There are a lot of startup events and conferences in China and Asia these days (and some burnout from them). Generally, these conferences are a distraction rather than helpful contribution for many entrepreneurs. Yet the question remains: What can startup conferences do for a startup community?

About two weeks ago, a big chunk of Asia’s startup community gathered in Hong Kong for RISE, Web Summit’s first attempt to bring their magic to Asia.

RISE definitely stood out amongst many events I’ve attended, and it can teach us much about how a startup conference, if done right, can help multiply our individual community efforts and how it can periodically bring together the disparate parts of a startup ecosystem into one common effort.

On a statistical level, RISE was a pretty big deal with over 140 speakers, 300 investors and 250 media representatives. Over 500 startups exhibiting and pitching added another level of energy. Combine that with nearly 5000 attendees from 72 countries at the lovely Hong Kong Convention Centre and you start to get to the numerical impact that the folks at Web Summit brought to Hong Kong’s startup scene.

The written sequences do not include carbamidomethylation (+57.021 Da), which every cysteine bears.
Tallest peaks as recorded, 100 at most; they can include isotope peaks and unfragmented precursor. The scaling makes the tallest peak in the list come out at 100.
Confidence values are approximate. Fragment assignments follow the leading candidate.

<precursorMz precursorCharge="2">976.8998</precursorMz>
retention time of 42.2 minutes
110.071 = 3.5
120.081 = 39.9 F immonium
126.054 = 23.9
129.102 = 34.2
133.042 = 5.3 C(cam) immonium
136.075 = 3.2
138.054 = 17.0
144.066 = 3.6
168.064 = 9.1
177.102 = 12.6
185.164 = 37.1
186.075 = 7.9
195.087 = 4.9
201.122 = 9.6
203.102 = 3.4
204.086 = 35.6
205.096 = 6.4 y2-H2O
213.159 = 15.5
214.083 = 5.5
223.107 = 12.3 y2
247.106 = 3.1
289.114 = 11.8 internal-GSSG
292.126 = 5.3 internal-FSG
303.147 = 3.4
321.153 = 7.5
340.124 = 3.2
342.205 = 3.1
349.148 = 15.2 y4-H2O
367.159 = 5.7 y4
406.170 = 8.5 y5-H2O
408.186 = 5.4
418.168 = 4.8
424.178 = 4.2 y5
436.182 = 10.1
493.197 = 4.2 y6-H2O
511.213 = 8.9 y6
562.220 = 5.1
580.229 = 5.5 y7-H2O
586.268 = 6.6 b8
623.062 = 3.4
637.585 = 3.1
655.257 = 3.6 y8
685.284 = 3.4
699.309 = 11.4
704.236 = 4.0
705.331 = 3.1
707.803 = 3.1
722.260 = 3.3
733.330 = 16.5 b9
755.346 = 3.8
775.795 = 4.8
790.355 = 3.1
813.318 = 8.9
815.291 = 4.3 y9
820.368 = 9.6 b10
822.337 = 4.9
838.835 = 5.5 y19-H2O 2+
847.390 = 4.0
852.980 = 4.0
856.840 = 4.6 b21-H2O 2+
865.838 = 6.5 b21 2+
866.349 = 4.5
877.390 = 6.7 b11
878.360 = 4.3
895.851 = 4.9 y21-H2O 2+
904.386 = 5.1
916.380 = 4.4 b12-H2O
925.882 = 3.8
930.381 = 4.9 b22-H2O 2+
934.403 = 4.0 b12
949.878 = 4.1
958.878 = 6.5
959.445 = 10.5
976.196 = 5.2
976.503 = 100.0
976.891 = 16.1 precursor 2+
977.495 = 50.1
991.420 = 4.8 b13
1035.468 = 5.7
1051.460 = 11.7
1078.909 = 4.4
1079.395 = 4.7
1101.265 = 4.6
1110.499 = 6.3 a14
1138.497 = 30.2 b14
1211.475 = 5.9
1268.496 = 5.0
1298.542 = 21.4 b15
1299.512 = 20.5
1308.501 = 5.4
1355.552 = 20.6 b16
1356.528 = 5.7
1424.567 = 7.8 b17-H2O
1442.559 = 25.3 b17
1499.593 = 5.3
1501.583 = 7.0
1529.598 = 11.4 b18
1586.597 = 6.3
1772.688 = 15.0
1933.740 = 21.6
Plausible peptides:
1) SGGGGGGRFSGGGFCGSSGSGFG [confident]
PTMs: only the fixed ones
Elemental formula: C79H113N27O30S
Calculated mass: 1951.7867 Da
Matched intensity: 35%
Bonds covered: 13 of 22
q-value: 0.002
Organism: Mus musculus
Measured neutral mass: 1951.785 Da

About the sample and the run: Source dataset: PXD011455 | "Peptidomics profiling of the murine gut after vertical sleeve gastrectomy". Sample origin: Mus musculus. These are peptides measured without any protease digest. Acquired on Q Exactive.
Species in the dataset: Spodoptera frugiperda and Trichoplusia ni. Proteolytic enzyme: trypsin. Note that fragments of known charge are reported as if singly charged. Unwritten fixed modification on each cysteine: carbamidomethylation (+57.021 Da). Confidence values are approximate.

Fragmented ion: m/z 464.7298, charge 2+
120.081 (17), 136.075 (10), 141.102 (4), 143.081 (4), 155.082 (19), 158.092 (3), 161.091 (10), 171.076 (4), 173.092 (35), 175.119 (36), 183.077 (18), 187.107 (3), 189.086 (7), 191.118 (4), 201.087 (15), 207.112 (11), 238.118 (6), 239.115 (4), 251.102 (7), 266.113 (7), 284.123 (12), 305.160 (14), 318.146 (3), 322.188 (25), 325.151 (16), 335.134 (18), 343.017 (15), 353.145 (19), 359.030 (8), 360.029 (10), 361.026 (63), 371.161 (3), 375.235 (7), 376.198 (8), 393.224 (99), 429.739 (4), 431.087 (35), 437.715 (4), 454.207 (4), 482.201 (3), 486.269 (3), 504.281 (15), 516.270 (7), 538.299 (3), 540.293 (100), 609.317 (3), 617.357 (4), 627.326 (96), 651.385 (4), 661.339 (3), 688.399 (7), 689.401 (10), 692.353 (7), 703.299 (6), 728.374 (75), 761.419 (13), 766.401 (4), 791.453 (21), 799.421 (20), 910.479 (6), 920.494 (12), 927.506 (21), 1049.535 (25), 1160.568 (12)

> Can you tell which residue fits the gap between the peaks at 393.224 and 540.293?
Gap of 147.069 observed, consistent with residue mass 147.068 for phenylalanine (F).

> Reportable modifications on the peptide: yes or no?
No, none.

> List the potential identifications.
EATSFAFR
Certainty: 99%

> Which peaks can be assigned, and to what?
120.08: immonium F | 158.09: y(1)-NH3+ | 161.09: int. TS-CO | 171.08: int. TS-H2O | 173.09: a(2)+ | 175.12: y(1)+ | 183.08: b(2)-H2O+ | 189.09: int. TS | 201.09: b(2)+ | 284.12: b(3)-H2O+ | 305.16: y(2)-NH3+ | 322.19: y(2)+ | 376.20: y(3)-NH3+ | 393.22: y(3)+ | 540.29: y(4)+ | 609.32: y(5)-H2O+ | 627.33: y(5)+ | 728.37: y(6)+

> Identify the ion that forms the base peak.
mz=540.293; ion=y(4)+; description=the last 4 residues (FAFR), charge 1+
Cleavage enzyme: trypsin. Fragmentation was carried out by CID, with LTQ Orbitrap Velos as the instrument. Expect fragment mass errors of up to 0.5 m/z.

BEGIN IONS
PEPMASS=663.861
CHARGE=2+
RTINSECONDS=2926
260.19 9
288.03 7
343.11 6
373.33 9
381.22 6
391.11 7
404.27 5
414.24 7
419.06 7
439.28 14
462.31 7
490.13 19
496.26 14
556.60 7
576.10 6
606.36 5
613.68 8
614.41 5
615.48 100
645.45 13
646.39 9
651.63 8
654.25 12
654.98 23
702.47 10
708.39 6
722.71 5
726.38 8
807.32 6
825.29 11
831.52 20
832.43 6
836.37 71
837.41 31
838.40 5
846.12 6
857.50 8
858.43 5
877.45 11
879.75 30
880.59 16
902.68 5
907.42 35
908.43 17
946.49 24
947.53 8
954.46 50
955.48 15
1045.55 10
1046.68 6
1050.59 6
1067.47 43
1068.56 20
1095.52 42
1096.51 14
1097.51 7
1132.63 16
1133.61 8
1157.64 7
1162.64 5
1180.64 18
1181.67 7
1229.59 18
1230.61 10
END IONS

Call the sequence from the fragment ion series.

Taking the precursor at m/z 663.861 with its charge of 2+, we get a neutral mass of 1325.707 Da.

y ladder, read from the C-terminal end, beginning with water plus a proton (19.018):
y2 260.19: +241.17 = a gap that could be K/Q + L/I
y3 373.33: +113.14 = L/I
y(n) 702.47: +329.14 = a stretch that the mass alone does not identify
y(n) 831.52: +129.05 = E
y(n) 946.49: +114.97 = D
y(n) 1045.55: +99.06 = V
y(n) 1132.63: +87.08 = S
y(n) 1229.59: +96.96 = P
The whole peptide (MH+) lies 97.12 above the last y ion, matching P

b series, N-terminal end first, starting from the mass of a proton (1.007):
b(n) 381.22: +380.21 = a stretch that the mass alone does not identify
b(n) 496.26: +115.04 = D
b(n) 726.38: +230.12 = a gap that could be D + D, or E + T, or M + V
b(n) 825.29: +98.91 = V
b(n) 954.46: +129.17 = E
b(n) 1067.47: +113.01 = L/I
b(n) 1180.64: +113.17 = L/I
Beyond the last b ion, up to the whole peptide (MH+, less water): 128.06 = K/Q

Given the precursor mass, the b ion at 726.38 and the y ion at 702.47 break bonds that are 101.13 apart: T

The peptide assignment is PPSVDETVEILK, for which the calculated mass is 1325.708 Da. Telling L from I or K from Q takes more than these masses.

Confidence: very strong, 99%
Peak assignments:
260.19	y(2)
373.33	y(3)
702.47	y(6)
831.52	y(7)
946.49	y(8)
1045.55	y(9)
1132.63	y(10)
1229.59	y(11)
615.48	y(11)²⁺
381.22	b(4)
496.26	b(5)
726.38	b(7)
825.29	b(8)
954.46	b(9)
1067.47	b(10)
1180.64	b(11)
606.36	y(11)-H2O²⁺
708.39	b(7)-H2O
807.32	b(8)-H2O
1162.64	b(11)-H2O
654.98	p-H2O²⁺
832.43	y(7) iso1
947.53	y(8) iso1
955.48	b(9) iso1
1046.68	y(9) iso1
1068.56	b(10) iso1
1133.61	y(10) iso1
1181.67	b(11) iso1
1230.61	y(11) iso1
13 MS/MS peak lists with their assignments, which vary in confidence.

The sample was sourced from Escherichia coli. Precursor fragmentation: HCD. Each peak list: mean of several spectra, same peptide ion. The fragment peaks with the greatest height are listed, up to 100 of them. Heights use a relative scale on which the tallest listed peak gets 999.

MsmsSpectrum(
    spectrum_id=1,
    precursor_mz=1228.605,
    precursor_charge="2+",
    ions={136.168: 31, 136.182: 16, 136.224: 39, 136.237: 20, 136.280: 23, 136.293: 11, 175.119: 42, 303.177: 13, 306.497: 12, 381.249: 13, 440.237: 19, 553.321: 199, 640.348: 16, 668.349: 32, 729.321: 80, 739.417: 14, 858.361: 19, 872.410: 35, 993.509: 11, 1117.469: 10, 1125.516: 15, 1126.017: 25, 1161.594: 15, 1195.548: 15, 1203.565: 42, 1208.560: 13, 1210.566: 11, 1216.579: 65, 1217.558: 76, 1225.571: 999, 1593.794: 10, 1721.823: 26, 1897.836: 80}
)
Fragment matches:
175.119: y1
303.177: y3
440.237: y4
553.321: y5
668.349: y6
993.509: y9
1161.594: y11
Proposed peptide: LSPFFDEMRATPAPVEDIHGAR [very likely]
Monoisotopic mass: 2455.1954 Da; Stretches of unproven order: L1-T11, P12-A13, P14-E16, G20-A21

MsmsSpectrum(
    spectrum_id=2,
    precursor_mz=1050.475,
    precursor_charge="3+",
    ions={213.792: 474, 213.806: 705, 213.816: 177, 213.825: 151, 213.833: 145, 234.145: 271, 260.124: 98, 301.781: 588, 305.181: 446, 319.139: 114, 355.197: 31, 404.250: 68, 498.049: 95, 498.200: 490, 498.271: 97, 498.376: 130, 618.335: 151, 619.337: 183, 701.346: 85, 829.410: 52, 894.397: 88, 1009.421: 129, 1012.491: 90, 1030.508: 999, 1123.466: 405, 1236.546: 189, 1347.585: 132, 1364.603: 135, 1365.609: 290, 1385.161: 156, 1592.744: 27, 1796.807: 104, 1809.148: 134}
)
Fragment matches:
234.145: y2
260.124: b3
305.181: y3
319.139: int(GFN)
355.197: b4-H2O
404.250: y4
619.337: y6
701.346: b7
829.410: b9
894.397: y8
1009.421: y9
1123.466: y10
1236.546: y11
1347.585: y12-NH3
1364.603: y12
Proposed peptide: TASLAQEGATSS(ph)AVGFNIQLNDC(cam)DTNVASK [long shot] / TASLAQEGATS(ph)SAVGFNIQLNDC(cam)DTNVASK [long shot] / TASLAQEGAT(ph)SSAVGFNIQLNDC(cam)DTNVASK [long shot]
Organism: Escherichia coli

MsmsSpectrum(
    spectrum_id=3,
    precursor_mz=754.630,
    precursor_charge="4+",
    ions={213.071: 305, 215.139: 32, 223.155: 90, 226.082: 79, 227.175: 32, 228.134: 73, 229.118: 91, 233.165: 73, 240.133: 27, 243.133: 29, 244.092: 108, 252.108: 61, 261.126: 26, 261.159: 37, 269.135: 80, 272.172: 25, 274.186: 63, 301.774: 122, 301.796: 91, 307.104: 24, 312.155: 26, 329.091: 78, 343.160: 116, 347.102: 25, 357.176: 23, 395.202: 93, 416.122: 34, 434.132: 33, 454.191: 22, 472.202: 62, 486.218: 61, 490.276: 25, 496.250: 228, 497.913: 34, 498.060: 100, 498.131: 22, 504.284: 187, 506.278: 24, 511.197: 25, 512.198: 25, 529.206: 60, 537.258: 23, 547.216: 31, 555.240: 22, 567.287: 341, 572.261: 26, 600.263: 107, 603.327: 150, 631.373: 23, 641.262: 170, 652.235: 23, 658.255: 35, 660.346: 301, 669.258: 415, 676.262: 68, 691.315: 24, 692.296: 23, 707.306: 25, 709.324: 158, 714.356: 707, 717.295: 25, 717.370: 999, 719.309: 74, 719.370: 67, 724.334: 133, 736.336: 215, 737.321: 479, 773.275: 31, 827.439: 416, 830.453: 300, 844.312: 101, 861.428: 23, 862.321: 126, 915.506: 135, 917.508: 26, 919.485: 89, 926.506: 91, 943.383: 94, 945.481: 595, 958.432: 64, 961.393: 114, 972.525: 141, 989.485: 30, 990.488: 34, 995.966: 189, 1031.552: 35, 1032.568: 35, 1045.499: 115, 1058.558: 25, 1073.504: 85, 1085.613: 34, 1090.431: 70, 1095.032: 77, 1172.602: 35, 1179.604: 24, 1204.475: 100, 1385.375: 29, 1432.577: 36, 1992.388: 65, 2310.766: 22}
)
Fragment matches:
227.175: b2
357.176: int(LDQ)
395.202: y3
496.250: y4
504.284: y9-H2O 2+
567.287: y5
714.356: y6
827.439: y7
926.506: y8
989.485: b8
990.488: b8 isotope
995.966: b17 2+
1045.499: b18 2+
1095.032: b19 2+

Instead of going to dozens of cities, I was able to connect with hundreds of startup supporters from all around the region in one place. Personally I ran into buddies from Thailand, Singapore, mainland China, Taiwan and Korea, and I made new companions for even wider circle, including Philippines, Malaysia and Indonesia. Likely everyone else my schedule before and during the event was pretty packed.

As a startup community builder and coordinator in Greater China, I am often wondering how best to provide opportunities for knowledge sharing and networking, how to keep the energy and momentum going and how to coordinate individual efforts into a collective platform. Some of the ways I often cite are regular meetups, startup accelerators / incubators like Techstars, YC, 500 Startups, etc. and community innovation events like Startup Weekends and Hackathons.

But after attending RISE and other bigger startup conferences, it is clear that startup conferences and summits are also an important ingredient in a startup scene. An event like RISE in Hong Kong shows a level of maturity the startup scene locally in China and regionally in East Asia.

So, what does a startup summit mean for a startup community? These summits 1. get everyone together, 2. highlight the trends, celebrate some of the amazingness, and 3. provide huge networking opportunities.

1. Get everyone together